In order to be responsible for another person’s debt, the promise to pay the debt or the guarantee of the debt must be in writing and signed by you. There are some exceptions to the general rule that requires a writing signed by you promising to pay the debt of another or guaranteeing the debt before you may be responsible to pay the debt. One of the exceptions to the general rule known as the Statute of Frauds involves married couples where, for instance, one of the spouses authorizes work to be performed on their jointly owned home in which case there is a presumption that either spouse had the power to act for both and bind both spouses. Another exception to the Statute of Frauds involves an oral promise or guarantee to pay another person’s debt where the purpose in making the guarantee or promise serves your own financial or business interest. An example of this exception, known as the “leading object” rule, would be the owner of a business making an oral guarantee or promise to pay the business’ debt.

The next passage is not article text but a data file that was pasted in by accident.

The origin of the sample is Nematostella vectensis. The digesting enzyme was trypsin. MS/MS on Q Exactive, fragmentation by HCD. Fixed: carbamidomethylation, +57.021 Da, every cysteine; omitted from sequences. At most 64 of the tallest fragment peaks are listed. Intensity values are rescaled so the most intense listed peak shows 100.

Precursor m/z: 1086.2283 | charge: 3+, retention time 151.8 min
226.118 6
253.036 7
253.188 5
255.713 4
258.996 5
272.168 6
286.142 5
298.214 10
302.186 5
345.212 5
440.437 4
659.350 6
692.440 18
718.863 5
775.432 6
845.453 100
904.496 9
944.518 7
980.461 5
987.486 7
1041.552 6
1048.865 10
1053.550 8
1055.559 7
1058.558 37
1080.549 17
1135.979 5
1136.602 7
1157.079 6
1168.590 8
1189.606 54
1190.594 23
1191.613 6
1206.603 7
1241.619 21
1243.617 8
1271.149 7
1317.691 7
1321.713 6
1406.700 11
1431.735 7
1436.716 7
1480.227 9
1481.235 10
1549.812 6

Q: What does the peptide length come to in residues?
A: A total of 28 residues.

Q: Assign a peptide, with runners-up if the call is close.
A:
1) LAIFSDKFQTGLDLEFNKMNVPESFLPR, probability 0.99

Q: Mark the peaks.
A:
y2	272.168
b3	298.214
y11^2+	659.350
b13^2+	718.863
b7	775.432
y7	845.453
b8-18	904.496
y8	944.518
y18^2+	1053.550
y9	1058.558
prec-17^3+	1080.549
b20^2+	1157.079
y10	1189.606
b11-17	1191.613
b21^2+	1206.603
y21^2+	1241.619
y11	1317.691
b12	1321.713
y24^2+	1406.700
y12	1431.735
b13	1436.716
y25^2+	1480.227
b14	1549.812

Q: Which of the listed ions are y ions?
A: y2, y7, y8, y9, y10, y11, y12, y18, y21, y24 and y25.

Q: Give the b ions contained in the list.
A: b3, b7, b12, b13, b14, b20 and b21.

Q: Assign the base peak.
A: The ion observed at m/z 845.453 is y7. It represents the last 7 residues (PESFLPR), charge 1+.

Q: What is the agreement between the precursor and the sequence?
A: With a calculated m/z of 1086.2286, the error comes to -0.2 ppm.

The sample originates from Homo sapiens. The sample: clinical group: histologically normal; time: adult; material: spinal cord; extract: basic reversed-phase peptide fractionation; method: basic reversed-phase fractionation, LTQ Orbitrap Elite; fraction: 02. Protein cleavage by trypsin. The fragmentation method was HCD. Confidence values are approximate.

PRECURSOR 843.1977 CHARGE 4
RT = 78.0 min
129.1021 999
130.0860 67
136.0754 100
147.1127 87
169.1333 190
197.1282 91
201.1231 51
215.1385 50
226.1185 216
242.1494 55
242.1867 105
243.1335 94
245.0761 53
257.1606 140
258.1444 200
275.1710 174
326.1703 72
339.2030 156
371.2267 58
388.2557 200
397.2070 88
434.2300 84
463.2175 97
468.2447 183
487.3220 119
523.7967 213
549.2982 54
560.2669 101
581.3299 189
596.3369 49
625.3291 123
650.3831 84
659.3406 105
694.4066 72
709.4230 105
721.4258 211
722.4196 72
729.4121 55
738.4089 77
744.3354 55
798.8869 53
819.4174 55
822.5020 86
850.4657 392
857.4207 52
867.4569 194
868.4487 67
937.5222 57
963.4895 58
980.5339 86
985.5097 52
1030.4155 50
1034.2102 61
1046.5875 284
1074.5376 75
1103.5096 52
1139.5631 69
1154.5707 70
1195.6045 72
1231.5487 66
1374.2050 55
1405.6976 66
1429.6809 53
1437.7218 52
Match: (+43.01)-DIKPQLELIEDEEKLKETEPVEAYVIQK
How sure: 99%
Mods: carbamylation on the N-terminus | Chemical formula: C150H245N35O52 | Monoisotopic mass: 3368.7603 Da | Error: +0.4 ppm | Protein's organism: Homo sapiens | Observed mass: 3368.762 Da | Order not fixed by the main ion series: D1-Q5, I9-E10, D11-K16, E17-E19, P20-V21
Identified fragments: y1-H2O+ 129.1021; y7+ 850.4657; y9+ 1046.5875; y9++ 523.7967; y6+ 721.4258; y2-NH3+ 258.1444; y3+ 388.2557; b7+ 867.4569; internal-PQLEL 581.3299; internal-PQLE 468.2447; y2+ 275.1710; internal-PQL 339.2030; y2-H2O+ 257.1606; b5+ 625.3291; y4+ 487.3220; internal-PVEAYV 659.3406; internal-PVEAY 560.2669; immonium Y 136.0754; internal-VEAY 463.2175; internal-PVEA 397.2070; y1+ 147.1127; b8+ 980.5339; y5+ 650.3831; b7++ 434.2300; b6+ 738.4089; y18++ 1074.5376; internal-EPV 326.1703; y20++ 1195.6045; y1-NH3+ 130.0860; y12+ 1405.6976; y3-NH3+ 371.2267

The Statute of Frauds also requires any modification to a written promise to pay the debt of another must also be in writing signed by you. An example is where you sign a written document guaranteeing the debt of a third party. In order for a change in the guarantee to be enforceable against you, any change to that written guarantee must also be in writing signed by you. There is, of course, an exception to the requirement that a modification of a written promise or guarantee for the debt of another be in writing. That exception, known as the estoppel concept, allows a written guarantee or promise to be responsible for the debt of another to be modified orally if your words or actions induce the creditor to not follow all of the terms of the written promise or guarantee to the creditor’s detriment and where the creditor justifiably relies on your words and deeds instead of your written promise or guarantee. Remember the Statute of Frauds requires a written promise or guarantee signed by you before you can be held responsible for the debt of another person.